By Glynn Wilson –
Two very different lottery bills won approval in the Alabama Senate Tourism and Marketing Committee on Tuesday, the second day of a special session prompted by a Medicaid funding shortfall, according to Arise policy analyst Carol Gundlach.
Both are sponsored by Senator Jim McClendon, a Republican from Springville, and the Senate could debate both on the floor Wednesday.
Senate Bill 3, introduced at the request of Gov. Robert Bentley, creates a “simple” lottery consisting only of lottery ticket sales. It would direct state lottery revenue to the General Fund, which supports non-education services like health care and public safety.
Senate Bill 11 would create a ticket-based lottery but also would allow (and tax) “electronic lotteries” at existing dog tracks in Greene, Jefferson, Macon and Mobile counties. It would also would authorize Bentley to seek additional state revenue by negotiating a compact with the Poarch Band of Creek Indians. It would direct state lottery and gambling tax revenues to both the General Fund and education budgets.
Both plans would require voter approval in November.
While the non-profit group Arise does not take a position for or against a lottery, Gundlach says it’s important to note that a lottery would not produce revenue in time to fund Medicaid fully in 2017, or to reverse the 30 percent Medicaid payment cuts to pediatricians and other primary care doctors that began Aug. 1.
More cuts will follow unless the Legislature addresses Medicaid’s $85 million shortfall. Medicaid provides health coverage for one in five Alabamians, mostly children, seniors and people with disabilities.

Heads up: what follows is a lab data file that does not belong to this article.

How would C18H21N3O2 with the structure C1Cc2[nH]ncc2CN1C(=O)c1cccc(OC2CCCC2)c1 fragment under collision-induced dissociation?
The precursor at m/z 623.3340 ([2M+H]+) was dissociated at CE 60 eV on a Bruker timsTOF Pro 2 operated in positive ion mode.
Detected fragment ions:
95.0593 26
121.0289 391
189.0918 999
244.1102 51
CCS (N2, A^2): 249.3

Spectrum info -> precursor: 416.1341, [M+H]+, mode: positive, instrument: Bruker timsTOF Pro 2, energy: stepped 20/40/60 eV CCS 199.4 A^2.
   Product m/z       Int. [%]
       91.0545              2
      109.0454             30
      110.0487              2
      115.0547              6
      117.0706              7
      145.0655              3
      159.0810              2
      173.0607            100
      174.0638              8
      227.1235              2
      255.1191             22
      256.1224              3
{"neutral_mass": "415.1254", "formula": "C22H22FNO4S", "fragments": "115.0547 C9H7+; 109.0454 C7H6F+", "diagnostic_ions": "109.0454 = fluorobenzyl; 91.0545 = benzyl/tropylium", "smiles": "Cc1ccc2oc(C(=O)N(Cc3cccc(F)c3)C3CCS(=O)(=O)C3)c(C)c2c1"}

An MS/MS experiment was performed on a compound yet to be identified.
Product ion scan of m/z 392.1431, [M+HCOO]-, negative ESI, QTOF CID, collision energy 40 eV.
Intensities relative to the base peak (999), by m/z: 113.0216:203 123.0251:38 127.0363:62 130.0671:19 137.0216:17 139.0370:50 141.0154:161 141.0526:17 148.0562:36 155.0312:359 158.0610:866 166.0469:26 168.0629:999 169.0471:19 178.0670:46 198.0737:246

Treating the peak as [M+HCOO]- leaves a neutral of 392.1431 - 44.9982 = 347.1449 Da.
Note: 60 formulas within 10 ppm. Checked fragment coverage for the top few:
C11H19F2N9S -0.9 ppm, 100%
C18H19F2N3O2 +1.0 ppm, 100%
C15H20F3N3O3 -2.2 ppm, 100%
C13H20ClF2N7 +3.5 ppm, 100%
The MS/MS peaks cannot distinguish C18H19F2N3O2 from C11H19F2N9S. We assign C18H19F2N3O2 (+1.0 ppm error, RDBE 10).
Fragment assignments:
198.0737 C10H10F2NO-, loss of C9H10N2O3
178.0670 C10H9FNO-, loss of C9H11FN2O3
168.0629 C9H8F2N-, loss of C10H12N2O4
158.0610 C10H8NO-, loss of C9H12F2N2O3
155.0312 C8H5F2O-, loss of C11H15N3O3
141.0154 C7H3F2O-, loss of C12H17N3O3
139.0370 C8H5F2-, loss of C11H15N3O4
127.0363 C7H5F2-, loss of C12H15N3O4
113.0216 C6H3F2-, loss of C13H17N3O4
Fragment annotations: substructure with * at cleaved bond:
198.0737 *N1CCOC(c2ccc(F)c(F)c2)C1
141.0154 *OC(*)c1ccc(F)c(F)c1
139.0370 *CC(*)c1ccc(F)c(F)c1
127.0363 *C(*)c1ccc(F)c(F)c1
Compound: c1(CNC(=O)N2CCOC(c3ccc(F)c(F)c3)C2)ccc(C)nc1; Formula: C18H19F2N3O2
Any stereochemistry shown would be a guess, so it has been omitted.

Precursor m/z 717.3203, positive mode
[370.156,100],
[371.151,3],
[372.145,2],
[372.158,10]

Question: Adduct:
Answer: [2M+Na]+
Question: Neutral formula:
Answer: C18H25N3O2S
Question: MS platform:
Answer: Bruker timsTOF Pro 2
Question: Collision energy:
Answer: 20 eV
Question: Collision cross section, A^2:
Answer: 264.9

One measure that could help avert Medicaid cuts in 2017 cleared the House’s General Fund budget committee Tuesday. House Bill 36, sponsored by Rep. Steve Clouse, a Republican from Ozark, would use income from the BP oil spill settlement to offset state-issued bonds. Revenue from those bonds would be used to pay off state debts, freeing up $70 million to go toward Medicaid’s $85 million shortfall in 2017. The House could consider the bill Wednesday.
“Alabama needs adequate, stable Medicaid funding to avoid cuts that hurt our communities, our neighbors and our health care system,” Arise policy director Jim Carnes wrote on Equal Voice News. “The long-term solution should include passing new revenue and closing the coverage gap for working families. Expanding Medicaid would allow Alabama to reap considerable state savings on mental health care and other services.”
In an odd turn of events, some pro-Democratic groups, notably Forward Alabama and the Over the Mountain Democrats in Birmingham, have come out against a lottery even though it was Democratic Governor Don Siegelman who first tried to pass an education lottery back in 1999.
Critics say the lottery would be just another tax on the poor.
The Alabama Black Democratic Caucus had indicated back during the regular session that it would filibuster any proposal that did not include full Medicaid expansion with federal money, but it is not clear if that will be the case in this special session.
Some Republican critics have indicated that a lottery vote on the November 8 ballot would increase voter turnout among Democrats, potentially hurting some down ballot Republicans. But there are few Democrats across the state who appear to have any chance at being elected anyway, even though while all three branches of state government are controlled by Republicans, they are all ensconsed in some of the worst political scandals in the state’s history.
© 2016, Glynn Wilson. All rights reserved.